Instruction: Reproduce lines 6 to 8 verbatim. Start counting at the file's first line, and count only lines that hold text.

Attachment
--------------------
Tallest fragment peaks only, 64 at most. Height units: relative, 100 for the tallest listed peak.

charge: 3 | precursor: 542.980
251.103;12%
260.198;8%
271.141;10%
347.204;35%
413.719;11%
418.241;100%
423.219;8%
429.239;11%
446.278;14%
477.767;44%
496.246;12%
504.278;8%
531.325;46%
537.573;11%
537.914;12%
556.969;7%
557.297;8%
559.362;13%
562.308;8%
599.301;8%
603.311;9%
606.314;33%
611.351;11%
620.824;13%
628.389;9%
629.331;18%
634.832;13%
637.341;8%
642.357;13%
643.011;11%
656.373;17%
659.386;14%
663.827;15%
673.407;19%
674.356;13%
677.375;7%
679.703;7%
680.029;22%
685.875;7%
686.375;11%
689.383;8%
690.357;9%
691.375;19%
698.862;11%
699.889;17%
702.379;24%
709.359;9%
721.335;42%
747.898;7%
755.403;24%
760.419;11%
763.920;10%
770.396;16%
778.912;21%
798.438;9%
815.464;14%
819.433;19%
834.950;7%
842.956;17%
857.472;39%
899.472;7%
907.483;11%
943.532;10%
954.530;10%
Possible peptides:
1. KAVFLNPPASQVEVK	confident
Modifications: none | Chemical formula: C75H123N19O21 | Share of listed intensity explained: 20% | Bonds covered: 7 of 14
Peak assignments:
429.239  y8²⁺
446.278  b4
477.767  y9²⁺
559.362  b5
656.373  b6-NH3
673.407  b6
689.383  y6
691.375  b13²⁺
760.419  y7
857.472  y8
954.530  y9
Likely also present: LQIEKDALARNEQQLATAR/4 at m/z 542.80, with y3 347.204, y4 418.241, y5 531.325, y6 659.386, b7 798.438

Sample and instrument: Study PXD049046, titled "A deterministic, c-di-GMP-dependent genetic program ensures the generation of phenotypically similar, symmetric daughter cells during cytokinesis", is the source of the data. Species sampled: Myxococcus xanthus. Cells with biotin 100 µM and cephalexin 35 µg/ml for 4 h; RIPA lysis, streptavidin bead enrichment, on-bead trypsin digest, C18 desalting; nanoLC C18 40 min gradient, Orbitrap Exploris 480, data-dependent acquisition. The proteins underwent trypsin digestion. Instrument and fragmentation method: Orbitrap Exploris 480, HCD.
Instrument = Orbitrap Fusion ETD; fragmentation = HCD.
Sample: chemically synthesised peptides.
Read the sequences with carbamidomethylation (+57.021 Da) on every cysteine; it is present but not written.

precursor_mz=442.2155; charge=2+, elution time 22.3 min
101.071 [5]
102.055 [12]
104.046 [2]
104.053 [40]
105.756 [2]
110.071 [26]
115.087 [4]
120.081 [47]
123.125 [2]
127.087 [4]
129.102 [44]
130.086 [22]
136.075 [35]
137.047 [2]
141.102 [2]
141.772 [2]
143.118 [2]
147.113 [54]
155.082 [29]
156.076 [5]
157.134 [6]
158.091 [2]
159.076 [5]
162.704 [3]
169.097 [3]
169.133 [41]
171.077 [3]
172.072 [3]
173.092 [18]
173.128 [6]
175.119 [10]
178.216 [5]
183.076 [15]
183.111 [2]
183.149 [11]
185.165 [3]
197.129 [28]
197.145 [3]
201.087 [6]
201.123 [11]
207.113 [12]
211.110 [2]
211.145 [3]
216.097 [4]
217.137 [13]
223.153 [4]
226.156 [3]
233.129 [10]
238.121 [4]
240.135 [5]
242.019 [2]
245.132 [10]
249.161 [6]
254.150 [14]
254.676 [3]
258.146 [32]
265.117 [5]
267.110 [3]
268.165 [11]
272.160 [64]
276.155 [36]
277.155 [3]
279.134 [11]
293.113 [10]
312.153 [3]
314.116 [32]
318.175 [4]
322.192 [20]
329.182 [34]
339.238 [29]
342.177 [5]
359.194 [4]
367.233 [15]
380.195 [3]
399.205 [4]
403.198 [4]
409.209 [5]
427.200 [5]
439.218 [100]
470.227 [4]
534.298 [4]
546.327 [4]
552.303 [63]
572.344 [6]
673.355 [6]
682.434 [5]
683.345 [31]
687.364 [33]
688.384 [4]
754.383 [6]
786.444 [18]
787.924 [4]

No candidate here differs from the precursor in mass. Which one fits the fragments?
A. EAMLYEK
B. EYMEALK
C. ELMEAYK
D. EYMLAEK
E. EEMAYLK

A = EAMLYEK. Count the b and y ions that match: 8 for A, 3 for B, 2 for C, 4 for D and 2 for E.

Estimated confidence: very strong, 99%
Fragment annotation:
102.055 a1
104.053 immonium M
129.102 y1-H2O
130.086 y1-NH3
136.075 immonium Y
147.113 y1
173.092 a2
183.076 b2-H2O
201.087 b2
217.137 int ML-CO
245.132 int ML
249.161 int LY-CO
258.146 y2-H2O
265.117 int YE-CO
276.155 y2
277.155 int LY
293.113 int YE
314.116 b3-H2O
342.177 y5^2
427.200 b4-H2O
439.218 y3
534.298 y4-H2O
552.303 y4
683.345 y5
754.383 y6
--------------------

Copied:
347.204;35%
413.719;11%
418.241;100%